Saying Goodbye to the Cyclorama Building

cyclorama21Old Visitors Center and Cyclorama Building
update: Demolished
Cyclorama Drive
Gettysburg, Pennsylvania


The battle that started in 1999 between the National Park Service and parties who were interested in preserving the Cyclorama Building in Gettysburg has ended. Demolition of the unique visitors center (part of the historic “Mission 66” project) will begin in the next few weeks.
A version of this post has been in my draft file since October of 2011. Over the past 15 months I have written, re-written, and edited it a number of times. My first draft included 15 paragraphs of historical background information, lawsuit information, and impassioned wishful thinking. There were a number of reasons why I never clicked “publish”. One reason was that I never felt that I had written a piece that included all the aspects that I wished to include without it being ridiculously lengthy.


The structure was designed by Austrian American architect Richard J. Neutra (one of the most celebrated modernist architects) to house the 1883 panoramic painting of Pickett’s Charge by Paul Philippoteaux, and to serve as the national park’s visitor center. I won’t go back down the “15-paragraph rabbit hole” again; but there are a number of links at the end of this post that provide in-depth information about this unique building that is singing the final notes of its swan song.

Neutra’s visionary masterpiece was officially closed to the public in 2005. The famous Cyclorama painting was removed and eventually placed in the new Gettysburg Museum and Visitor Center in 2008. Since then, it appears little has been done (perhaps by design) to protect the building from further decay. The grounds immediately surrounding it are littered with years worth of accumulated leaves and various other forms of debris (very much in contrast to the other very well-manicured parts of the national park). I took the majority of these pictures in October of 2011 and a few additional shots in November of 2012.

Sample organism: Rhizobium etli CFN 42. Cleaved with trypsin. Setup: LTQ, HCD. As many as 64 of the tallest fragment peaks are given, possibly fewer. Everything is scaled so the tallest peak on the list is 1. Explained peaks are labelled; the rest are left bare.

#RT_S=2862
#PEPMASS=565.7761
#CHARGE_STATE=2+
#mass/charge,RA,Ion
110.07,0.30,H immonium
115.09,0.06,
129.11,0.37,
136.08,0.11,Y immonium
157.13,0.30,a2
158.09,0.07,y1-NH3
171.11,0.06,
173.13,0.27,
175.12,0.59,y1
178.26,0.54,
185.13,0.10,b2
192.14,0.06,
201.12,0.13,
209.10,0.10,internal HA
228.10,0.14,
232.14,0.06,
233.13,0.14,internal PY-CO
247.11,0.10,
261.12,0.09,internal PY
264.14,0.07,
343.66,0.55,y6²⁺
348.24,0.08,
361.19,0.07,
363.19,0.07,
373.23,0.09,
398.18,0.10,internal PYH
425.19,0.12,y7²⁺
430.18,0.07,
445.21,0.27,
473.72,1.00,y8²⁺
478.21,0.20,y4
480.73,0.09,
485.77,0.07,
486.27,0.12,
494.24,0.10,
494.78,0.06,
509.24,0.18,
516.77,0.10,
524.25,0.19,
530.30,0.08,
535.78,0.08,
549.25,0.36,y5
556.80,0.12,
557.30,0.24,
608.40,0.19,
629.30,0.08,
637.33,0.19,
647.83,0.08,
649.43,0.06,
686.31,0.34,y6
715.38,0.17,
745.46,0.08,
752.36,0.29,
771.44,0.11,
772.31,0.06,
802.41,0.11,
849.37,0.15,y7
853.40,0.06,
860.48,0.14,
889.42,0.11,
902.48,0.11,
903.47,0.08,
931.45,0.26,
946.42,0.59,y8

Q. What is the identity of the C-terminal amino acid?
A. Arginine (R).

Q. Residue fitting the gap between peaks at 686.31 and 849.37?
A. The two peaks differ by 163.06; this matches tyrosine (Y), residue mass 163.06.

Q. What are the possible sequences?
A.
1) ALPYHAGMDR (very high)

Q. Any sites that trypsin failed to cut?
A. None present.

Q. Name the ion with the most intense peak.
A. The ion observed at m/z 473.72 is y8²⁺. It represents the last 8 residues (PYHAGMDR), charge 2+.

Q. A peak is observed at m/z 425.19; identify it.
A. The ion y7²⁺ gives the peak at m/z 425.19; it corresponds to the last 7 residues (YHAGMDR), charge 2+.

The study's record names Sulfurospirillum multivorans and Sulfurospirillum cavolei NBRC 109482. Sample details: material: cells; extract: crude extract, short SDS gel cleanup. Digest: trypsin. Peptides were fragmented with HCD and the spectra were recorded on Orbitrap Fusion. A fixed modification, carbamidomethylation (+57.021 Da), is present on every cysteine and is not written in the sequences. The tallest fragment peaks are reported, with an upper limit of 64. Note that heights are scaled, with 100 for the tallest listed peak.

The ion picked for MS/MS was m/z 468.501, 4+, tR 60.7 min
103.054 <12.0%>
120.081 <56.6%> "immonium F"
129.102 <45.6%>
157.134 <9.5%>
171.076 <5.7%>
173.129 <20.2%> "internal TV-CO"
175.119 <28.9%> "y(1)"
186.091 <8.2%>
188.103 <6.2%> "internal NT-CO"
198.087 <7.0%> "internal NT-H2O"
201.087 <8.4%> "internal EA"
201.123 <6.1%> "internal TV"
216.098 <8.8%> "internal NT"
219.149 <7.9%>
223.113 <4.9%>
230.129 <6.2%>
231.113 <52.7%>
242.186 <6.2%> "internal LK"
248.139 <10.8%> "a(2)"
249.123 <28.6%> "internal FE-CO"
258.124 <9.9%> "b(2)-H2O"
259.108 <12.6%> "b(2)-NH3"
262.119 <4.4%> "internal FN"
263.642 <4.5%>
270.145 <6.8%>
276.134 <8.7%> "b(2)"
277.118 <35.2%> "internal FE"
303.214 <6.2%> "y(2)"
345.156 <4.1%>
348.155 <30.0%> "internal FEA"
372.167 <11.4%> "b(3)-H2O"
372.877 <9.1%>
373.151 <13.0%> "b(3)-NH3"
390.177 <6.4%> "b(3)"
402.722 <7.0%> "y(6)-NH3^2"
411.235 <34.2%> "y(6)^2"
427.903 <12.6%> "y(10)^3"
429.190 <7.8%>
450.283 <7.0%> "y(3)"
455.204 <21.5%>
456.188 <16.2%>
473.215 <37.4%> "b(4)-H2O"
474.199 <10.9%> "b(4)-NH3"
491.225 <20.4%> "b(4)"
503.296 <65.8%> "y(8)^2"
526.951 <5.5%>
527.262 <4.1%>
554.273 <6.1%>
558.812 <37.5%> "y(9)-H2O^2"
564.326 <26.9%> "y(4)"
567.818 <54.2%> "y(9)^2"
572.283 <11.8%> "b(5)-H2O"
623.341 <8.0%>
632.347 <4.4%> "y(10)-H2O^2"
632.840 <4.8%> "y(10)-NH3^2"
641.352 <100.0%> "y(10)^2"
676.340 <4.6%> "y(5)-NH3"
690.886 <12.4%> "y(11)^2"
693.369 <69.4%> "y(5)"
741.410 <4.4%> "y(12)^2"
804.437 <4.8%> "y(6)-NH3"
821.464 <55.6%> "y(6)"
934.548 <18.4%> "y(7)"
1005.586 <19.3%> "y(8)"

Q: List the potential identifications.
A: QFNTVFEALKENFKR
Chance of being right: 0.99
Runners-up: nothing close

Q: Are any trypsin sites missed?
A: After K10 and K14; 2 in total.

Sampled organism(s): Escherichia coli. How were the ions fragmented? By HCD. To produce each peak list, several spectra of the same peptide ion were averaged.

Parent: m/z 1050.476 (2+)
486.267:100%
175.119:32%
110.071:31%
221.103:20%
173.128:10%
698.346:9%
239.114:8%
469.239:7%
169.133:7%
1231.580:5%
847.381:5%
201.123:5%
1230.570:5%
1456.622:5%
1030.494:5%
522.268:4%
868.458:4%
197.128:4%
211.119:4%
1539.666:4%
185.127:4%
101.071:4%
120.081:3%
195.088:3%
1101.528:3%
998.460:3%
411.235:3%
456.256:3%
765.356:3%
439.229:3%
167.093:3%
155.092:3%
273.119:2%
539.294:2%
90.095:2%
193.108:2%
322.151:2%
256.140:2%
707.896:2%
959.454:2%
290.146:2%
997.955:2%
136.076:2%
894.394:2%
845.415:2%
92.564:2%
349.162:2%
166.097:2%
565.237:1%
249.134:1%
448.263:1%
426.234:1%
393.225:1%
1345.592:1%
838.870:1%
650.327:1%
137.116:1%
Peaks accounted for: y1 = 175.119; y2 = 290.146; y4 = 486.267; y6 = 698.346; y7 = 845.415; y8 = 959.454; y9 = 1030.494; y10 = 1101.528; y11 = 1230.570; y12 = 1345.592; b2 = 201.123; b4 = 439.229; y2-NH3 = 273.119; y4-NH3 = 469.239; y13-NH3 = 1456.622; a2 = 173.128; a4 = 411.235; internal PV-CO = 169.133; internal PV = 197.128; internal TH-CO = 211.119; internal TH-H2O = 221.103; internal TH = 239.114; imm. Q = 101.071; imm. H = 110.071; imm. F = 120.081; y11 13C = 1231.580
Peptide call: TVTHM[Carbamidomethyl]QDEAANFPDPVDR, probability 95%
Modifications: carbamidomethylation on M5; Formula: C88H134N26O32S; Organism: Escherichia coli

The second story windows in the picture below are on the ground floor if you approach the building from the other side.

The old first floor lobby/reception area – taken through the cleanest section of glass that I could find.

View from the opposite side of the building (where the second floor is ground level).
This was the sloped walk that brought people to the observation deck.





Forlorn-looking information kiosk through the second story window.


Water damage exacerbated by years of neglect.




A few parting glances at a building that I think deserved more than its 50 years of service.







View Larger Map

>   Some lovely interior shots plus schematics

>   Richard & Dion Neutra Architecture

>   About “Mission 66”

>   The original building that housed one of the Gettysburg Cyclorama paintings … in Boston!

10 thoughts on “Saying Goodbye to the Cyclorama Building

  1. There was another Neutra building destroyed in CA ten years ago that caught my attention because of how quickly it was done. I think we are going to see lots more older buildings with historic significance come down in the coming years. The claim that it’s cheaper to tear it down than fix it is very loud.

  2. What makes this a travesty is that this building is unique and has architectural value, regardless of the fact that the painting was moved.

    It struck me when I saw the photo with the stone wall. How often do you see stone walls anymore, especially in new construction?

    I’m sorry; I can see how upsetting this outcome was for you.

    1. We were down in Gettysburg the weekend before last when the guys in hazmat suits were clearing out the inside. Last week they knocked down the oblong side of the building; I think the rest of it came down today ;(

  3. I was one of the last groups to see the painting in the Neutra building. I was there in September 2005, and it was removed and the building closed in November. I am a Civil War historian who totally understands the need to preserve what is left of the battlefields. However, the Neutra Cyclorama building was historic in its own right. Not only was it a great example of mid-century architecture, and not only was it a design by one of several forward-thinking mid-century architects, but it was also a very real part of Civil War history, having been built in honor of the centennial of the war. I thought that saving it was in the bag, and was quite in shock last night when I found that it had been destroyed back in March! What a shame! It is quite unfortunate that mid-century architecture and design doesn’t receive the full attention that it should as something that should be saved. At least two of this year’s 11 most endangered from the National Trust are mid-century!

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